Part I: “The Tributes”
Katniss takes Peeta’s decision as a betrayal, which is illogical, since she never trusted him anyway—at least, not much. But she’s also relieved. Now they can drop the pretense when they are alone. She and Effie spend the morning working on poise and presentation; then she and Haymitch work on her approach to the audience, though he is tempted to give up in the face of her hostility, announcing that she has “about as much charm as a dead slug.” They try humility, sexual mystery, cocky—nothing works. Finally, Haymitch tells her to answer the questions and hide that she detests the audience.
She eats alone in her room and then, in a rage, smashes the dishes. When the Avox girl comes to clean them up, Katniss orders her out. But the girl goes to the bathroom and returns with a cool wet cloth. She gently cleans Katniss’s face and wipes the blood from her hands. Katniss whispers that she should have helped in the woods, but the girl shakes her head and points at her chest, suggesting that Katniss would have been killed, too. They clean up the mess together, and the girl tucks Katniss in before leaving.
Katniss’s prep team wakes her in the morning and goes to work, braiding her hair, stenciling her skin, coating her in shimmering powder. Cinna brings in her interview dress—an astonishing creation covered in flame-colored jewels. Cinna suggests that Katniss simply be herself during the interview—or the self that she is with him, with her adoring prep team, with many fans in the Capitol who like her spirit. He advises her to answer the questions as if he were asking them.
Peeta, in a black suit with flames, and the other tributes sit on stage in an arc during the interviews. She’ll have to listen to 22 interviews before her turn. The stylists are on a special stage, the City Circle is wall-to-wall people, and every household in Panem is required to watch as well. Caesar Flickerman has conducted the interviews for more than forty years and yet, alarmingly, looks almost the same as ever. One by one, each tribute has a three-minute interview, and Caesar works to “make the tributes shine.” Rue, “in a gossamer gown complete with wings,” is a special favorite; Thresh is “sullen and hostile” but so powerfully built that the crowd is impressed. When it’s her turn, Katniss’s mouth is “dry as sawdust” and she hardly hears the first question. Caesar asks what about the Capitol has impressed her, and she answers, “The lamb stew.” That breaks her tension, and she’s able to respond to his question about her ceremonies dress. She praises Cinna extravagantly and then twirls to show the effect of his interview dress. Dizzy, she giggles and clutches Caesar’s arm. Then he asks about her score of 11, but she knows that details are not allowed. Finally, he asks about her volunteering for Prim. The audience falls silent as Katniss says that she swore to Prim to try hard to win.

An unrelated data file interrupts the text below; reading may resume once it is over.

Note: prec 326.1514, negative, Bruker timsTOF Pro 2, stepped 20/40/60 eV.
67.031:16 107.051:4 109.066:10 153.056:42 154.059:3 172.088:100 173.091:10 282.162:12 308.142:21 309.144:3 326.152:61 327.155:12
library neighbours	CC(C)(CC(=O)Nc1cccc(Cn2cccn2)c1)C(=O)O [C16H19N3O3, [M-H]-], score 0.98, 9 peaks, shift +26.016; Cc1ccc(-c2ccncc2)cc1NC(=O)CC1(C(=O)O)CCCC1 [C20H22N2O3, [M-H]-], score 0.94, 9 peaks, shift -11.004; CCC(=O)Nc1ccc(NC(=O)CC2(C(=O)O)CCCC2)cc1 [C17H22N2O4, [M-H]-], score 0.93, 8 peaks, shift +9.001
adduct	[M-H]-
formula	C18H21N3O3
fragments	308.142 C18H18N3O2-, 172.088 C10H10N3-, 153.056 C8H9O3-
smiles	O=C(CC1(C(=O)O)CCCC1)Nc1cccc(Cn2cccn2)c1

Then Peeta takes his turn and achieves instant rapport with Caesar. He admits that he’s been in love since he was young with a girl who doesn’t know, and Caesar suggests that if Peeta wins, the girl will surely love him, too. No, Peeta replies, blushing deeply, “Because . . . she came here with me.”
A recurring challenge in The Hunger Games and, in fact, the entire trilogy is knowing who is an ally and who is an enemy. Katniss is particular, who is young, already traumatizedby experiences, and deeply distrustful, has difficulty assessing the threats around her and sometimes assumes hostility where it doesn’t exist. Her interaction with the Avox girl in this chapter is a good example. Katniss assumes, and indeed seems unable to assume otherwise, that the girl must hate her and looks forward to seeing her death. Instead, the girl shows that she sees Katniss as a victim, just as she is a victim. The girl knows that the true enemy is the Capitol. In the same way, Katniss assumes that Peeta is, as she is, faking affection for her and waiting to kill her. So readers can predict what her response to his interview questions will be.